By Rachel Lord
This Thursday, the Community & Regional Affairs Committee will hear House Bill 131 in Juneau. This bill, introduced by Rep. Seaton, brought forward through resolution by the Alaska Association of Harbormasters and Port Administrators, and further pushed ahead by Cook Inletkeeper, will take a first step towards improving the ability of municipalities and state agencies to deal effectively with abandoned and derelict vessels along Alaska’s vast coastline.
We’ve all seen old and abandoned vessels in harbors around Alaska. Many of us have also seen rusted old vessels along our coastline, abandoned in public waters. These vessels are not just an eyesore. Fuel, hydraulic and engine oils, lead paints, copper-based antifouling paints and other toxic materials are usually always found onboard. When the vessels are compromised by fire, sinking, weather or other events those toxins end up in our waters. We know that even small amounts of hydrocarbons in the water can harm fish embryos and other aquatic life. Abandoned and derelict vessels are pollution spills just waiting to happen.
This past December we had just such an event occur here in Kachemak Bay. Two vessels, the F/V Kuperonoff and the F/V Leading Lady, sank in Jakolof Bay. Presumably taken down by heavy snow loads, these vessels sank with fuel on board and released diesel and other oils into the Bay – a Critical Habitat Area and home to over a dozen commercial oyster farms. The sinking of these two vessels has required local growers to undergo expensive testing for hydrocarbon compounds before their products can be sold again, and it’s unclear at this point who is left with that bill. In a stroke of luck, probably due to the elevated status of Kachemak Bay as a CHA and aquaculture center, the Alaska Department of Natural Resources stepped up to the plate to remove both vessels. Why should this be considered a stroke of luck?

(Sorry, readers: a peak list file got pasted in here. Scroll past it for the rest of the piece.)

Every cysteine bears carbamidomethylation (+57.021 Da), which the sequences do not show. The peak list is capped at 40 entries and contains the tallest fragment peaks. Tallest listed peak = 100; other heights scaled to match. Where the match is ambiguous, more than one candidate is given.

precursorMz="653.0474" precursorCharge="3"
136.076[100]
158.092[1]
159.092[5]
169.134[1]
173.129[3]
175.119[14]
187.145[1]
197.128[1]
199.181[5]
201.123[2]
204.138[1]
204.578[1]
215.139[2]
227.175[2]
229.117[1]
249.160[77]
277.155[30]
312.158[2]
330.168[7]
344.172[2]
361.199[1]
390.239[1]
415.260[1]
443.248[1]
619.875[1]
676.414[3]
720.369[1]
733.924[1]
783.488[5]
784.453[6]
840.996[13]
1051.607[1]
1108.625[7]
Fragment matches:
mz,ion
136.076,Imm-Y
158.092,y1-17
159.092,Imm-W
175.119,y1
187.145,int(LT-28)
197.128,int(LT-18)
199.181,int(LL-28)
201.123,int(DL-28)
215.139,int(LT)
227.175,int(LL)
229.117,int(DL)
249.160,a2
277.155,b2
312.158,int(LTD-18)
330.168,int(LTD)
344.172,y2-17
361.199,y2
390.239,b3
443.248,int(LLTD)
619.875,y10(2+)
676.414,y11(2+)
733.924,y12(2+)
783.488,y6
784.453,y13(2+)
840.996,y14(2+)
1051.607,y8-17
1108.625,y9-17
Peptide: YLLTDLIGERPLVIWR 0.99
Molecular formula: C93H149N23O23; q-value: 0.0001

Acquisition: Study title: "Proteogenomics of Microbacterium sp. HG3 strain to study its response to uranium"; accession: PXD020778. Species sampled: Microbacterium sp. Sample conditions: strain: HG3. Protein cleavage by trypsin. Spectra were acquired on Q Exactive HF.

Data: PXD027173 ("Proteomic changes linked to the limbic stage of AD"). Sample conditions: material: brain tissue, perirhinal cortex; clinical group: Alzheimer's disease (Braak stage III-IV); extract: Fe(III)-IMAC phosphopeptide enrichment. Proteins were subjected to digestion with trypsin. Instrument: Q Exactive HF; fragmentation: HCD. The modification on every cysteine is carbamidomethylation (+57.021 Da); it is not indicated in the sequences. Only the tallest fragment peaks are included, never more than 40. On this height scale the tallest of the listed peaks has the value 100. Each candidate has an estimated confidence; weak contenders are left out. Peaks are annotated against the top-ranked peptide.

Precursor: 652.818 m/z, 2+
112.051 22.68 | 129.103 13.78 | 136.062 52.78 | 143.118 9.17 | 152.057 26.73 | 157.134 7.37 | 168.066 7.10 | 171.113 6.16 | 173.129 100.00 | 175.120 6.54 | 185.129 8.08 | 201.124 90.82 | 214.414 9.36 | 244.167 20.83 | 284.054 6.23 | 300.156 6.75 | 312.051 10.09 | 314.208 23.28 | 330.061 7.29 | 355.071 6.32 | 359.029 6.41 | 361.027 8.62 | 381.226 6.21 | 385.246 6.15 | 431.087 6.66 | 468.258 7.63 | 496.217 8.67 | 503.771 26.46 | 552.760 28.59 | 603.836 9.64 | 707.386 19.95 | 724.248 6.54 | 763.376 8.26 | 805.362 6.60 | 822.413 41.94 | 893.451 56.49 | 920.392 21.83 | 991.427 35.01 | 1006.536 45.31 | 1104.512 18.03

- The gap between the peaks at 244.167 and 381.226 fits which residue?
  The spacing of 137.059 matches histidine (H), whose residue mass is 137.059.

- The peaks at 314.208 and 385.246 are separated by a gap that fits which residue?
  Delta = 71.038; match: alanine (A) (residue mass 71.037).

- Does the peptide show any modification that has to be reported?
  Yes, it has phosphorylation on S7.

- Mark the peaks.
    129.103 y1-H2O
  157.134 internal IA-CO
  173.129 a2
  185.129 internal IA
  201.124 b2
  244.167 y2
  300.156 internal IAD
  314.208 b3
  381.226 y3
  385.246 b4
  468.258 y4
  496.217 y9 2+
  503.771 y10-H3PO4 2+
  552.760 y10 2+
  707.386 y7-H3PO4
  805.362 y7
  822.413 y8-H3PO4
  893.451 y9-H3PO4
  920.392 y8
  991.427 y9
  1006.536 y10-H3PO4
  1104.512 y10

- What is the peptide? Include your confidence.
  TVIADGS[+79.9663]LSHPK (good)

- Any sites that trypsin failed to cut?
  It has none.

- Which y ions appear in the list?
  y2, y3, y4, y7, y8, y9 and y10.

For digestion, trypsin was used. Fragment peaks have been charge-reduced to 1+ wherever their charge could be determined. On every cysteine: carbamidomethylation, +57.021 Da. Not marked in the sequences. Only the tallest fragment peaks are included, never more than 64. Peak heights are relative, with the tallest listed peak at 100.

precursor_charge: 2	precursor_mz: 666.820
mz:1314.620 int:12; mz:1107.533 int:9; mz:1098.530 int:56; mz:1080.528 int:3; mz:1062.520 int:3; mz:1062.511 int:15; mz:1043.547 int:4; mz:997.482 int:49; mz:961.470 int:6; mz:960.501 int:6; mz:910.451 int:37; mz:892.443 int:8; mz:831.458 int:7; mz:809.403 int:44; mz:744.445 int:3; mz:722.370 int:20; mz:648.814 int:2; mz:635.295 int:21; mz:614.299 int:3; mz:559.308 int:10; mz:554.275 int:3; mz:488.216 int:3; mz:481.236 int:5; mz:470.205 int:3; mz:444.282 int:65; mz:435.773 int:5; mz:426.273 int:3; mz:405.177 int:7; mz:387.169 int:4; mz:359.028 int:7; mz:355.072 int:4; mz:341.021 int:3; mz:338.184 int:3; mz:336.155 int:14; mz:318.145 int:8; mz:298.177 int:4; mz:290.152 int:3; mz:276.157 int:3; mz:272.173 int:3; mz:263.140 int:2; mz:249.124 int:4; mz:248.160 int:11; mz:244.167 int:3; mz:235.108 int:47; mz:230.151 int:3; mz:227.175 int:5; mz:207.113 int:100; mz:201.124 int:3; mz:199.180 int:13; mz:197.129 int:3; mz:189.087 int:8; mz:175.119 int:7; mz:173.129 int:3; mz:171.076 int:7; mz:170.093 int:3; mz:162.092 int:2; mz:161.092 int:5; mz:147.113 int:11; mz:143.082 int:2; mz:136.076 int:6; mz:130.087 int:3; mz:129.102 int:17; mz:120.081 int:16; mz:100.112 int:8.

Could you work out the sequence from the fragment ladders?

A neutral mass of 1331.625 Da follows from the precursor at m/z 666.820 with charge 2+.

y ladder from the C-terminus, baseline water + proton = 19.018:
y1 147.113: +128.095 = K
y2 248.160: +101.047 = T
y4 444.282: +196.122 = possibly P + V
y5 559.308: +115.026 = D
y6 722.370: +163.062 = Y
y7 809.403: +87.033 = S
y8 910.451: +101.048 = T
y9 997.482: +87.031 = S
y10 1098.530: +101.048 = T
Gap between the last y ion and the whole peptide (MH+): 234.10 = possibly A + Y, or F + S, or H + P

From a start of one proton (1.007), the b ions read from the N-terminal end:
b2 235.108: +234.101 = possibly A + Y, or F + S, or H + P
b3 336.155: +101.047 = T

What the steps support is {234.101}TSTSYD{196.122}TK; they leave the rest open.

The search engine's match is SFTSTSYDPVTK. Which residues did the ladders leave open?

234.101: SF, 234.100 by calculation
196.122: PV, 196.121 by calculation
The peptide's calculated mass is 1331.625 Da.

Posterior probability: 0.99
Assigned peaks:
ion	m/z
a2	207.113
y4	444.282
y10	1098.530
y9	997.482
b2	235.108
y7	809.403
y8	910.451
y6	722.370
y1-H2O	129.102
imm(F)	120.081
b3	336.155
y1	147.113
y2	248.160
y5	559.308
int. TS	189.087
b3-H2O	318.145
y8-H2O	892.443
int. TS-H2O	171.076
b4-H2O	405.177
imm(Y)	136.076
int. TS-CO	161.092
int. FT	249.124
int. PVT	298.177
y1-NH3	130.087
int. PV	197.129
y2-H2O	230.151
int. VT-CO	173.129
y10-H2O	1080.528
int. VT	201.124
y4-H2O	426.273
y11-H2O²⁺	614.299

The US Coast Guard is able to mark abandoned and derelict vessels that are a navigational hazard and remove large abandoned barges in some circumstances. USCG is also concerned with abandoned and derelict vessels insofar as they present a pollution threat. Unfortunately the definition of a pollution threat stops at bulk fuels and other obvious sources of fuels and oils. It doesn’t include lead paints, leaking engine oils, and other smaller and more persistent forms of pollution, not to mention the abandonment of substantial marine debris in public waters. If there is no one available to take ownership of vessels such as those recently sunk in Jakolof Bay, the Coast Guard can raise them, remove the bulk of the fuels and pollutants they find, and then leave them to sink again. Thankfully in the case of the Jakolof sinkings, the Alaska Dept. of Natural Resources stepped up to the plate. Through a myriad of bureaucratic paperwork the Dept. of Transportation transferred authority to DNR to take ownership of the vessels once they were raised by the Coast Guard. This allowed them to be towed into the Homer Harbor, where they waited for the next available tide to be hauled out to a local boatyard in January.
This incident highlights the fact that the state of Alaska currently lacks any coordinated plan of action for dealing with such vessels in state waters. Many coastal municipalities lack the legal framework within their municipal codes to navigate the seas of maritime law to effectively deal with these vessels. We can and should look to states like Washington, where the state has spent millions of dollars dealing with abandoned vessels on the coast, thus catalyzing legislative action to coordinate efforts and provide funding structures to address these real environmental and financial concerns. Cook Inletkeeper helped to move forward the introduction of House Bill 131, currently on the floor in Juneau. This bill will alleviate some of the legal hurdles that face our state agencies & municipalities when dealing with abandoned and derelict vessels, but it’s really only a first step on a long road that lies ahead.
Alaska has enjoyed a relatively young fleet of actively working vessels. This is increasingly not the case as our fleet ages, and as we look ahead into the not-too-distant future we likely will be drowning (no pun intended) in derelicts. Not only a problem in our municipal harbors, these vessels are increasingly littering our coastline and sharing the water with our fish and shellfish. Beyond HB131 we will continue working with stakeholders to develop ideas and actions to improve our ability to protect the marine environment and deal with these vessels in state and local waters. Stay tuned for more action on this issue from Cook Inletkeeper, Alaska Clean Harbors and many others from around the state.
Rachel Lord is the outreach and monitoring coordinator at Cook Inletkeeper. She worked with the Homer Port and Harbor, which achieved the first Clean Harbor Certification in the state.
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